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Cough as an adverse effect for inhalation pharmaceutical products
  • +3
  • Rachel Yoon Kyung Chang,
  • Philip Chi Lip Kwok,
  • Sussan Ghassabian,
  • John Brannan,
  • Heikki Koskela,
  • Hak-Kim Chan
Rachel Yoon Kyung Chang
The University of Sydney Faculty of Medicine and Health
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Philip Chi Lip Kwok
The University of Sydney Faculty of Medicine and Health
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Sussan Ghassabian
The University of Sydney Faculty of Medicine and Health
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John Brannan
John Hunter Hospital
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Heikki Koskela
Kuopio University Hospital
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Hak-Kim Chan
The University of Sydney Faculty of Medicine and Health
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Peer review status:ACCEPTED

13 Mar 2020Submitted to British Journal of Pharmacology
14 Mar 2020Submission Checks Completed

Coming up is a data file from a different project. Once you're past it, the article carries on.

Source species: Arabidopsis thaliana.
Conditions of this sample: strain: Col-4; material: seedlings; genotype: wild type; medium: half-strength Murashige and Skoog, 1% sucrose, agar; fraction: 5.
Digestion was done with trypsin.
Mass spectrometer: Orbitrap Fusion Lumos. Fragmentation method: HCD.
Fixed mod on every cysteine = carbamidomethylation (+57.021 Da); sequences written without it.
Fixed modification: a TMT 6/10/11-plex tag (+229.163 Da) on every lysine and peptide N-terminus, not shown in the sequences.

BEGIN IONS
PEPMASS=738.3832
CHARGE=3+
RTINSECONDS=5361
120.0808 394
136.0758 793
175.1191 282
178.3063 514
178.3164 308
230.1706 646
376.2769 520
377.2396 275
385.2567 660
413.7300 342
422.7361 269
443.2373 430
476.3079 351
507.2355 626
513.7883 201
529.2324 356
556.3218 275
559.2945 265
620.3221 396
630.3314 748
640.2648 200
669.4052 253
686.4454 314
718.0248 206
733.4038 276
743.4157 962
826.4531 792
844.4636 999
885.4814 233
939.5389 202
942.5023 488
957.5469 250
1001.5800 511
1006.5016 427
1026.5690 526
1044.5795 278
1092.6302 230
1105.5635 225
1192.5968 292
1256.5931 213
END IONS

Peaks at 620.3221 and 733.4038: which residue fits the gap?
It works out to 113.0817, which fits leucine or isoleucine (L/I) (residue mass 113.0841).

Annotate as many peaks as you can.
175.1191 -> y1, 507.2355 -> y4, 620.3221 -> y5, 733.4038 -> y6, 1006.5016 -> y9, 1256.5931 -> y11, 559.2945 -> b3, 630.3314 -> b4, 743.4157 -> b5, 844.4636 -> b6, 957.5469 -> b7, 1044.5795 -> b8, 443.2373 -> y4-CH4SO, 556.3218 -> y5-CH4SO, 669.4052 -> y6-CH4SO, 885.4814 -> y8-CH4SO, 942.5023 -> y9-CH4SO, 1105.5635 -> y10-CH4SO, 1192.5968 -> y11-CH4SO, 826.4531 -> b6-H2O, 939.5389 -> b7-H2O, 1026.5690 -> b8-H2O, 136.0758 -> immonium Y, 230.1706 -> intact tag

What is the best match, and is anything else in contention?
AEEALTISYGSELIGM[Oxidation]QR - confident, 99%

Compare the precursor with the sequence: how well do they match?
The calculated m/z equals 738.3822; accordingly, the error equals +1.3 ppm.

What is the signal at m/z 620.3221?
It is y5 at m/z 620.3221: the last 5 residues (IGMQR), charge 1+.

14 Mar 2020Assigned to Editor
24 Mar 2020Reviewer(s) Assigned
01 Jun 2020Editorial Decision: Revise Minor
14 Jun 20201st Revision Received
16 Jun 2020Assigned to Editor
16 Jun 2020Submission Checks Completed
16 Jun 2020Reviewer(s) Assigned
20 Jun 2020Review(s) Completed, Editorial Evaluation Pending
21 Jun 2020Editorial Decision: Revise Minor
03 Jul 20202nd Revision Received
06 Jul 2020Submission Checks Completed
06 Jul 2020Assigned to Editor
06 Jul 2020Review(s) Completed, Editorial Evaluation Pending
06 Jul 2020Editorial Decision: Accept

Abstract

Cough is an adverse effect that may hinder the delivery of drugs into the lungs. Chemical or mechanical stimulants activate the transient receptor potential in some airway afferent nerves (C or A fibres) to trigger cough. Types of inhaler device and drug, dose, excipients, formulation characteristics including pH, tonicity, aerosol output and particle size may trigger cough by stimulating the cough receptors. Release of inflammatory mediators may increase the sensitivity of the cough receptors to stimulants. The cough-provoking effect of aerosols is enhanced by bronchoconstriction in diseased airways and reduces drug deposition in the target pulmonary regions. In this article, we review the factors by which inhalation products may cause cough.